Though the initial plot might seem cheesy, Bitter Seeds excels at bringing the impossible to life. It is quite amazing to see how Tregillis can draw thought provoking parallels between events happening on both sides of the World War II line, and while most of the most notable and horrific events are hinted at rather than described, it will still chill the blood of the reader. The book also serves as an interesting exploration of war itself.
It should be noted, though I think it’s pretty common sense, that World War II was a very dark war and this book is, therefore, a very dark book. If you aren’t a fan of books that don’t end in a most satisfying light or dark plots in general, I’d suggest you avoid picking this one up.
Bitter Seeds is an incredible debut that Tregillis should be very noted for. It blends a hodgepodge of literary genius, horror, paranormal and history with some amazing dark tones and incredibly believable, tragically flawed characters. While this book may seem to be a bit of everything, it never strays far from it’s speculative fiction core. This is easily one of the most impressive debut works I’ve read.
Good review! I liked this book quite a bit for all the reasons you mentioned. My biggest gripe though was that Gretel didn't seem threatening enough given her ability. On the other hand, Tregillis does has two more books to flesh that out.
There is an interview with the author where he touches on how difficult it was to write a credible Gretel when basically she knows in advance what the author knows 🙂
Could not agree more about how good the novel was, though for me The Last Page is still the #1 debut of 2010 because it is more inventive, but this one is very close at #2
Thanks for the compliments on the review, guys 🙂 I appreciate them!
Liviu, I'll have to read that interview, it sounds really REALLY interesting. I haven't read "The Last Page" but I'm going to go put it on hold at the library. Now it's a "must read."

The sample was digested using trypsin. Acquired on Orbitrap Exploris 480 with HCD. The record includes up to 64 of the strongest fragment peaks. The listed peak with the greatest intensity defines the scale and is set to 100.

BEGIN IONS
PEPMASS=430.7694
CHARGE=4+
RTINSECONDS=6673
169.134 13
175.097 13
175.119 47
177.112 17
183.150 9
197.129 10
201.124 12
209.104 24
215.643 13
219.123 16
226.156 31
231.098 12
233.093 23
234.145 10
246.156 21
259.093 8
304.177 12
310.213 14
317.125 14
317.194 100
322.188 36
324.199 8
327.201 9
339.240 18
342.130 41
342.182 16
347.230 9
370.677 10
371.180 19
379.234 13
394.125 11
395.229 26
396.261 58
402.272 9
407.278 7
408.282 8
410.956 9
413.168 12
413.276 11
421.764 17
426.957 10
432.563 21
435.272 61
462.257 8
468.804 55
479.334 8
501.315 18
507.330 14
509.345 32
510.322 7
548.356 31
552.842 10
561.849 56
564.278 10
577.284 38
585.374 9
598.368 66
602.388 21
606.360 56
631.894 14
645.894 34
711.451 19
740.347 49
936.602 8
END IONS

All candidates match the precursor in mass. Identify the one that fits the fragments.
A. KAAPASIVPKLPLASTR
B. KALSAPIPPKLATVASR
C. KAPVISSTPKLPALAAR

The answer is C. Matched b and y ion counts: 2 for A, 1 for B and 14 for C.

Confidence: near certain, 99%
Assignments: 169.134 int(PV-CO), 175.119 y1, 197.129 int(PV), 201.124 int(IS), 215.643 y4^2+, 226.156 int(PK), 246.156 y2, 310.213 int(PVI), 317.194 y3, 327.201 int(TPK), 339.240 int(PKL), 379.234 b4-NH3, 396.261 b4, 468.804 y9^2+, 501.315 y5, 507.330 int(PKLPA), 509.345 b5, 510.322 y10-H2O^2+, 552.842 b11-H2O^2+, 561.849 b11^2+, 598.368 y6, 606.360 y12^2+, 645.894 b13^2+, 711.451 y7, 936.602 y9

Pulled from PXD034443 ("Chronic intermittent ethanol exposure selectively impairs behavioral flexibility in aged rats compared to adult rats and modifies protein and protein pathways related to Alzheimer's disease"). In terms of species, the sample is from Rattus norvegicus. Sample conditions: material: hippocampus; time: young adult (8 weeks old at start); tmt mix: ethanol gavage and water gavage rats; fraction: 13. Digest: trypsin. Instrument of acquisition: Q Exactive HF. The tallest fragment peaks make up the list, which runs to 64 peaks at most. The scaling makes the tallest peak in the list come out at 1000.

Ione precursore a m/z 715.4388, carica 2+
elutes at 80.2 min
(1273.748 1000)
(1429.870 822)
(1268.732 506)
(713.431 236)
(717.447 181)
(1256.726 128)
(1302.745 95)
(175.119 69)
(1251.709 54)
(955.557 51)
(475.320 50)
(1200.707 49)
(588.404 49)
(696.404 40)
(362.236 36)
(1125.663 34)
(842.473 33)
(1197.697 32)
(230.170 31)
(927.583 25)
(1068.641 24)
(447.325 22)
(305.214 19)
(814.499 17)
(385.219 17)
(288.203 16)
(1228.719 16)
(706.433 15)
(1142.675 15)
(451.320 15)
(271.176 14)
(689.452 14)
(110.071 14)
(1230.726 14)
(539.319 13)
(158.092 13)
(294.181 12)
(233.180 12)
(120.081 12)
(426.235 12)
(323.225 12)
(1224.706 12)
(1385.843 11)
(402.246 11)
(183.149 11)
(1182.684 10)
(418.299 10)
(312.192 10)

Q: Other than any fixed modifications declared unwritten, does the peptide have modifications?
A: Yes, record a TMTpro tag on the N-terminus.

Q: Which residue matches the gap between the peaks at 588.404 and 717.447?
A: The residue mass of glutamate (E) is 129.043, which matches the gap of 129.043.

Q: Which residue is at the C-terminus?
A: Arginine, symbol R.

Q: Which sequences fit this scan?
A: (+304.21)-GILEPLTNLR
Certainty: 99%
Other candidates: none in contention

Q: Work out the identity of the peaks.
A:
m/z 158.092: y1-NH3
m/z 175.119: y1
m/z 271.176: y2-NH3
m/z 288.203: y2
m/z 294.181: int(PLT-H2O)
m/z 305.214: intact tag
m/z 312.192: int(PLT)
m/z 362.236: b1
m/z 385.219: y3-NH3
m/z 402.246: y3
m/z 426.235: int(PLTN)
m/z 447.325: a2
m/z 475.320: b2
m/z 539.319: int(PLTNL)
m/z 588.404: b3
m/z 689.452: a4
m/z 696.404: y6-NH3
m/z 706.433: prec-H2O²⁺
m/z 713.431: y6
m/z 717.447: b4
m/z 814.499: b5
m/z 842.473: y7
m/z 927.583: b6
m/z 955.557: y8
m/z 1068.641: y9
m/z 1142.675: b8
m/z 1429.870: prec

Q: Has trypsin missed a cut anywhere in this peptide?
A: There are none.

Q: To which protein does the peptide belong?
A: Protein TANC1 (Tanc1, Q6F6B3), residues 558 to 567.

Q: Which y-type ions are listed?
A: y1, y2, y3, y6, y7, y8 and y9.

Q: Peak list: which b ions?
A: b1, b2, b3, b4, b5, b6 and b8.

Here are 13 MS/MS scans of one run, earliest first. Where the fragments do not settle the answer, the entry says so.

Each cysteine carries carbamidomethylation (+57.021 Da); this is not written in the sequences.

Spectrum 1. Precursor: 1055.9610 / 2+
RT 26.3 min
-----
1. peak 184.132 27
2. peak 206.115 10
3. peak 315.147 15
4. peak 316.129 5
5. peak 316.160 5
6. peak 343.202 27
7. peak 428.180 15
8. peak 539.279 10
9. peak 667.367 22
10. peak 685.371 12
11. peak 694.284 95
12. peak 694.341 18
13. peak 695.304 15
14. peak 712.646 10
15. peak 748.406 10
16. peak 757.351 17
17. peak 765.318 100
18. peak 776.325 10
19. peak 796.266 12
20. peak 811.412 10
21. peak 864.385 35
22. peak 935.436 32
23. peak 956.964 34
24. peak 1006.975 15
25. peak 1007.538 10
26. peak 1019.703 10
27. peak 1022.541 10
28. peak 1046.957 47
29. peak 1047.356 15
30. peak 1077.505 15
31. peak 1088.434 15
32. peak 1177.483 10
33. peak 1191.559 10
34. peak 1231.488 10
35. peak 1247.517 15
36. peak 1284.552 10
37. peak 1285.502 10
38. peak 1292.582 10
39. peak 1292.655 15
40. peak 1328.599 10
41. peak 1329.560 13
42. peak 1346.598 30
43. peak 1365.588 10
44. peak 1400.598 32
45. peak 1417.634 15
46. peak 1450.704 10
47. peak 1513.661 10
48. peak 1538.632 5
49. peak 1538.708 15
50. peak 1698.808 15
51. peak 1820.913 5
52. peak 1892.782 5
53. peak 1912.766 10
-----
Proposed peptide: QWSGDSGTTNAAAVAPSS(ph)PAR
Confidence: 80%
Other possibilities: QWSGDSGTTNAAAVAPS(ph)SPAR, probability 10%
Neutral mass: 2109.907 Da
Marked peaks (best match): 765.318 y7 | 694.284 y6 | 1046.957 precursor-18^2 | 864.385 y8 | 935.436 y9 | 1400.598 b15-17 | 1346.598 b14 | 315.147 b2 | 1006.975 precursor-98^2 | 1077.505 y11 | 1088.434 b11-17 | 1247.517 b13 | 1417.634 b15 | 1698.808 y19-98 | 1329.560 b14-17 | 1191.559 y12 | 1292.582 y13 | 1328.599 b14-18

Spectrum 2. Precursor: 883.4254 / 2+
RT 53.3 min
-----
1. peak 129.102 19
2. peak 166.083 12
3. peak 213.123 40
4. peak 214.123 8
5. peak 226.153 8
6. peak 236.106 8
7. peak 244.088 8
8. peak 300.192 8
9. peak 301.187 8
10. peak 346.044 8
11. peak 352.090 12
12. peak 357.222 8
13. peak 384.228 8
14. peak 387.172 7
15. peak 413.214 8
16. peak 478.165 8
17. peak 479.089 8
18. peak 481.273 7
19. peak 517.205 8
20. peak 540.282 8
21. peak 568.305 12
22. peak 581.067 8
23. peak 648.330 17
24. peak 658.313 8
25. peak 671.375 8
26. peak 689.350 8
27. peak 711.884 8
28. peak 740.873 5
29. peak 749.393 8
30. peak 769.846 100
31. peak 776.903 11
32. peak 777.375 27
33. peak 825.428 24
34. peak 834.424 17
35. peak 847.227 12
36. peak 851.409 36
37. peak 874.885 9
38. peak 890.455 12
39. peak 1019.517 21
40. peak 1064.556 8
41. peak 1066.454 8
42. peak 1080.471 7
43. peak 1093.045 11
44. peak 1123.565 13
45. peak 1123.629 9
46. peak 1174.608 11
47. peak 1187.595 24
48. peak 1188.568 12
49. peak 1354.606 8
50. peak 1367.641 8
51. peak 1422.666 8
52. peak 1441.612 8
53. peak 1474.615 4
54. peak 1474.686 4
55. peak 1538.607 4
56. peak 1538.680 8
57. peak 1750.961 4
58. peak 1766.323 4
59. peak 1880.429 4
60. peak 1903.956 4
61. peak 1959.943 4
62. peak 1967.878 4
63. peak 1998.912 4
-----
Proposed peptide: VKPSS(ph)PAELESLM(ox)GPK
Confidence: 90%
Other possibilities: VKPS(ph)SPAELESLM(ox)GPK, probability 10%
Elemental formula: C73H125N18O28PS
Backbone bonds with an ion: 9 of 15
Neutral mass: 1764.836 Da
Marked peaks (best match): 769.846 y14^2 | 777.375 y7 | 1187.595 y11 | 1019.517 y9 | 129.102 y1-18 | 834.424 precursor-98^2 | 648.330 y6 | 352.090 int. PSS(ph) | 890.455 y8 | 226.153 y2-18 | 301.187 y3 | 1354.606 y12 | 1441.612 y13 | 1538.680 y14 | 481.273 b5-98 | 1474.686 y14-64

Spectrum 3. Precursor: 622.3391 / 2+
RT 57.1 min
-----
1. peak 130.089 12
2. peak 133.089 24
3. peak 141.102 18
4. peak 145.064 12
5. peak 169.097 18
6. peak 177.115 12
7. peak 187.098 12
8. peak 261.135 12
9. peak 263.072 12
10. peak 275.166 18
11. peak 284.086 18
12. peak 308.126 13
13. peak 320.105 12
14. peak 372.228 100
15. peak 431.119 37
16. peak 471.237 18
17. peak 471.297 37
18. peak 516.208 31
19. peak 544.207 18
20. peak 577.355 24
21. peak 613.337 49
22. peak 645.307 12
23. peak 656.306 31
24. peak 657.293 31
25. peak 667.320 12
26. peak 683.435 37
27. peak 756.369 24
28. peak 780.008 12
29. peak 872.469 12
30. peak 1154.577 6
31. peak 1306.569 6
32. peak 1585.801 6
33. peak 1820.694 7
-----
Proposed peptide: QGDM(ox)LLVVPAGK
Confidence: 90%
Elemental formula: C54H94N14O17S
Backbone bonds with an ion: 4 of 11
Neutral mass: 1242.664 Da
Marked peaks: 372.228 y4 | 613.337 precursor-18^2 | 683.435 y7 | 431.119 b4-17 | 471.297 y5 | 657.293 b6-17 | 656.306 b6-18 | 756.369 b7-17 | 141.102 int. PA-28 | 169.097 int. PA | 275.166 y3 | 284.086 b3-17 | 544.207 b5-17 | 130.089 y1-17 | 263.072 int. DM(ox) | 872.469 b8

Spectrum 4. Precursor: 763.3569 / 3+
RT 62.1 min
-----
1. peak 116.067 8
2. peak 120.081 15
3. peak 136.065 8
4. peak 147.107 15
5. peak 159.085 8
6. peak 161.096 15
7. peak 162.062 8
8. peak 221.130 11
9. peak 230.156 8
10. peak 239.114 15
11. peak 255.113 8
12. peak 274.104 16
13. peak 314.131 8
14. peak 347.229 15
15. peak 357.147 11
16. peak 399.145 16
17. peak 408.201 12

Oh I like the sound of this! I would have avoided the book for the same reasons as you Sarah. I tend to avoid WW II novels let alone adding a supernatural Nazi element. But I will definitely add this to my wish list, especially because there is no happy ending. Dark fiction should remain dark, no need to tack on a happy ending just for the sake of it! Will this be a possible nominee for the Indie Book Awards?
Gem, I am most certainly nominating it!
I had to laugh – your response to the blurb is exactly like mine.
I applaud your fortitude in soldiering ahead and reading the book, I just don't have the patience. Mind you I am pretty sure you read a lot faster than I anyway. 😀
Great review! I expect the delivery of my paperback copy in March 2011 🙂 After reading your review I'm glad that I ordered the book. WW II was a dark war but it was also a time which still influence our live. I read a lot about WW II since my youth. Bitter Seeds opens a new chapter.
You really have a knack for writing reviews. The more reviews by you I read the worse I find my own reviews.
It seems I have to work on it and I need to find a way to recharge my creativity batteries…
Wow, that's quite a compliment. I always think my reviews are pretty paltry because I have zero patience for editing. I re-read them all and find about a million mistakes, or things I could have said better or whatever.
WWII is really interesting to me, but it's dark, very dark and some people could easily be disturbed by that, but it's history and I think it's important to evaluate history. Anyway, I'll be interested to see how you enjoy this book when you get it.
Thanks again for the compliments. 🙂
I just sent your wonderful and well written review to Ian. I know it will make him smile.
qtera, wow, thanks!! That's awesome. I hope he enjoys it!
I met Ian today – he's a lovely guy.